Coir/Youth Defence have it in for, well, 21st Century life on Earth. As one architect friend of mine summed them up: ” According to Coir, voting Yes will mean that the gays can force unborn children to fight in Afghanistan for €1.84 an hour.” How can we listen to people who don’t even identify themselves on their own website? What’s their real agenda, aside from splitting the lease with Youth Defence?
We have problems, big giant Godzilla-without-cute-Godzuki sized problems coming at us. We don’t need to create new problems for the sake of it, and that’s what we will do with a No vote. If you’re pissed off with the government and the political establishment, that’s fine. Kick the crap out of them at election time.
But voting No to get at the government is like being one of those morons who throws rocks at the fire brigade. As Iceland discovered, the EU is the fire brigade, and it sure is handy having a direct line to the station.
Yes is, quite simply, the sensible self-interested way to go.
In the past few days, Libertas have started putting up a new poster, eschewing their pastel blues and ballot boxes from the last campaign in favour of apocalyptic skies, crying children and the death of democracy. While I'm going to assume all of you are knowledgeable enough about the Lisbon Treaty to know that it won't signal the end of Irish democracy, what I'd actually like to take issue with is the startling lack of knowledge of the history of democracy in Ireland that Libertas are displaying. Democracy in Ireland didn't, as the poster suggest, suddenly appear on the scene in 1916. In fact, we didn't even have an elected parliament in 1916, and the roots of Irish democracy go back much further.
The first recorded meeting of the earliest Irish Parliament was on 18 June 1264 in Castledermot, County Kildare, and the Parliament of Ireland was then officially established in 1297. Admittedly the franchise for elections was extremely limited in these early days, but this was the case for any democratic system that developed during the middle ages. Although the parliament had a large degree of independence from the English Parliament and British Monarch originally, the act known as Poynings' Law severely restricted the powers of the Parliament of Ireland in 1494, giving the King and English Parliament effectively complete control over it.
The trend towards English consolidation of power in Ireland was temporarily reversed when, in 1782, Irish politicians led by Henry Grattan managed to have Poynings' Law and many other restrictions on the Irish Parliament reversed, after which it went through a period known as 'Grattan's Parliament'. The parliament at this stage had more autonomy than at any time before, and extended the vote to the Catholic majority in 1792. The Act of Union in 1800, however, abolished the Irish Parliament after this brief period of legislative freedom, and for more than a century the only Parliament with power over Ireland was to be the one in Westminster.
Despite campaigns by men such as Daniel O'Connell throughout the 19th century, it was not until 1919 that a parliament sat in Ireland again. Following the 1918 Westminster elections, the 73 MPs elected for Sinn Fein unilaterally founded the first Dáil Eireann, and ratified a declaration of independence on its first sitting on 21 January 1919. Although the Dáil wasn't officially recognised, and in fact declared illegal by the British government, it managed to negotiate the Anglo-Irish Treaty and the establishment of the Irish Free State.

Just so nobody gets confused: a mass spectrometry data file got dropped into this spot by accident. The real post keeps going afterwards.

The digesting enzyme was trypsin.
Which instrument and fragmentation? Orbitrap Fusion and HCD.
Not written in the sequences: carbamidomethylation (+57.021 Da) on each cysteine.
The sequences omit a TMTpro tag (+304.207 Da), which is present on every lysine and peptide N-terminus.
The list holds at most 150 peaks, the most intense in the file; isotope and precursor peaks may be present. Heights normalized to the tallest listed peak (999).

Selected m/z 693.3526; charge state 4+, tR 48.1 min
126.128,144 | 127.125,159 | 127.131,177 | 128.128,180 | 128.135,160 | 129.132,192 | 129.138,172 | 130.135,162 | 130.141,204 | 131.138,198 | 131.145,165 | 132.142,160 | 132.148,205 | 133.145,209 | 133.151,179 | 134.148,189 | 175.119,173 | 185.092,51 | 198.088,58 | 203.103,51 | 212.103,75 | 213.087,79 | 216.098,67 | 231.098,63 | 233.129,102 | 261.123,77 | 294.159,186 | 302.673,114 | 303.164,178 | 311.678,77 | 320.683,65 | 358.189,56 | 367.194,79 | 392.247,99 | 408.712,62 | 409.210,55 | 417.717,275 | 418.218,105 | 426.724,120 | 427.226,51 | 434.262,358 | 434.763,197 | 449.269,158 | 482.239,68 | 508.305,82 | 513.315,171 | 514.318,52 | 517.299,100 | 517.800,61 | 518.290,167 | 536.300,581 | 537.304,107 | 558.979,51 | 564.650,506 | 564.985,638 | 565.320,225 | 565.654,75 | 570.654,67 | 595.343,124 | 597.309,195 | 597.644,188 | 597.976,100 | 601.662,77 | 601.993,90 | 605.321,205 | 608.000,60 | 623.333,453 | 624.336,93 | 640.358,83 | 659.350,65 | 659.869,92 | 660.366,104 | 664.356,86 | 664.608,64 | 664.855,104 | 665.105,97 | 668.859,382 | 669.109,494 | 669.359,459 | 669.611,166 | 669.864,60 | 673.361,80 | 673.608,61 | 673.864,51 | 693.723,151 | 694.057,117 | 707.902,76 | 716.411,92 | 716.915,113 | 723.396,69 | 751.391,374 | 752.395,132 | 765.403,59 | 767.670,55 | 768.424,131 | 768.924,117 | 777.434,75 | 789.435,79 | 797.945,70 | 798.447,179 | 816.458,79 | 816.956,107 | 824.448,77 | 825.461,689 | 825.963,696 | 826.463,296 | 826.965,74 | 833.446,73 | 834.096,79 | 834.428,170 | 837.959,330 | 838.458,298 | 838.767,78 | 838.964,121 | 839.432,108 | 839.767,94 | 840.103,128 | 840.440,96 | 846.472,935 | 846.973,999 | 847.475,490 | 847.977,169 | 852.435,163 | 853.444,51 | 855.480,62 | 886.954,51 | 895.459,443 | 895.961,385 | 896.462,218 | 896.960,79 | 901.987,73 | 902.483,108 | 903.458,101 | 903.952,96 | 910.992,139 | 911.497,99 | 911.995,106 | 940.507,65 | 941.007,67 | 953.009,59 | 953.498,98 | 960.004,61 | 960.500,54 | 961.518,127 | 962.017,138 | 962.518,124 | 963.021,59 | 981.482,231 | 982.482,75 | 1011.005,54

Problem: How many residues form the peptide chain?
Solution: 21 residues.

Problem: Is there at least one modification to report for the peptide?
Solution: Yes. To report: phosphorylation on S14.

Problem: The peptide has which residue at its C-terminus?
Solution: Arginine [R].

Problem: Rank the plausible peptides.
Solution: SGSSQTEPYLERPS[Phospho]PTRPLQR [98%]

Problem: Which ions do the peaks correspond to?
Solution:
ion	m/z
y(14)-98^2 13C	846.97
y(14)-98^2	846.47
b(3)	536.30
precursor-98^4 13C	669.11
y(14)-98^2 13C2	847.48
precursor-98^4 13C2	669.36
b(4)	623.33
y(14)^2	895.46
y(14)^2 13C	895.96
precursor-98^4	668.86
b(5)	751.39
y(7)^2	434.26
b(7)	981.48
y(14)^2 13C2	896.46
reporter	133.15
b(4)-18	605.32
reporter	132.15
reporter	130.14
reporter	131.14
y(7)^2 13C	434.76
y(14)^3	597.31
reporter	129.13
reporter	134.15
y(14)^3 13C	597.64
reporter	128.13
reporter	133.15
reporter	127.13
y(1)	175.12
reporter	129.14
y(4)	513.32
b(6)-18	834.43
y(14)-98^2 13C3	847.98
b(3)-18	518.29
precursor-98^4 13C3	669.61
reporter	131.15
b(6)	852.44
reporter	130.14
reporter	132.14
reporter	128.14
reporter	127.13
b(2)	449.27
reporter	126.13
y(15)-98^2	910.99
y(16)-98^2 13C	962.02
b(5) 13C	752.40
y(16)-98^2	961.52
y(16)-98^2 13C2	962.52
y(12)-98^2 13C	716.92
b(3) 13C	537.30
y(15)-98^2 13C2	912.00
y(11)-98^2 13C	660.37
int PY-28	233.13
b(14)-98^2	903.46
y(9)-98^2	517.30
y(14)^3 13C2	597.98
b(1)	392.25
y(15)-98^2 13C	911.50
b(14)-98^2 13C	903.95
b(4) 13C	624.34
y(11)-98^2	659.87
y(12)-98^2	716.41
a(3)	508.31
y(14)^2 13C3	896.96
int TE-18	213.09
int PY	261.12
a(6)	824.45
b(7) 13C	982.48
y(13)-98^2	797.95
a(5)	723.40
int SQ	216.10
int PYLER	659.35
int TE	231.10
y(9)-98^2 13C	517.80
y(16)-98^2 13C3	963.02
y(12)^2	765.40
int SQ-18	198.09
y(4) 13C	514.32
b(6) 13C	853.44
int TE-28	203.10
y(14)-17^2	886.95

The Irish Free State was established in 1922, with a Dáil and Seanad elected by proportional representation, and an 'Executive Council' chosen by the Dáil. The Constitution of the Irish Free State also provided a range of measures for direct democracy, such as constitutional amendment by referendum and a citizens' initiative, although these were never actually used. It was on 1 July 1937 that the first ever referendum was held in Ireland, where the voters approved the Constitution of Ireland, as proposed by the government of Eamon de Valera. The modern constitution, which severed the relationship to Britain and the Commonwealth, kept the Dail and Seanad in largely similar form, introduced a directly elected President, and could only be amended by means of referendum, which has since happened 21 times.
So, while looking for a date for the 'birth' of Irish democracy, Libertas could have chosen 1264, 1297, 1782, 1919, 1922 or 1937, all important years in the progression towards our current democratic society. In comparison to these dates, 1916, while an important step towards Irish independence, wasn't actually a turning point in Irish democracy, with democracy in various forms having existed in Ireland since more than 650 years beforehand, and the subsequent return to national democracy occurring 3 years later. If Libertas wish to claim themselves defenders of Irish democratic traditions, it might help if they took the time to learn what those traditions were in the first place.
Professor Alan Matthews (of the Dept of Economics, Trinity) has a post up on The Irish Economy blog on the potential economic impact of a Yes or a No vote on Oct. 2. You can read it here, and there's some well informed discussion in the comments section too.
It's fashionable in eurosceptic circles to declare that the EU is undemocratic and unaccountable. The thing is, they tend to be a bit hazy about what the EU needs to do to be democratic. It seems to involve Germans having less rights than Irish people, which doesn't seem very democratic to me.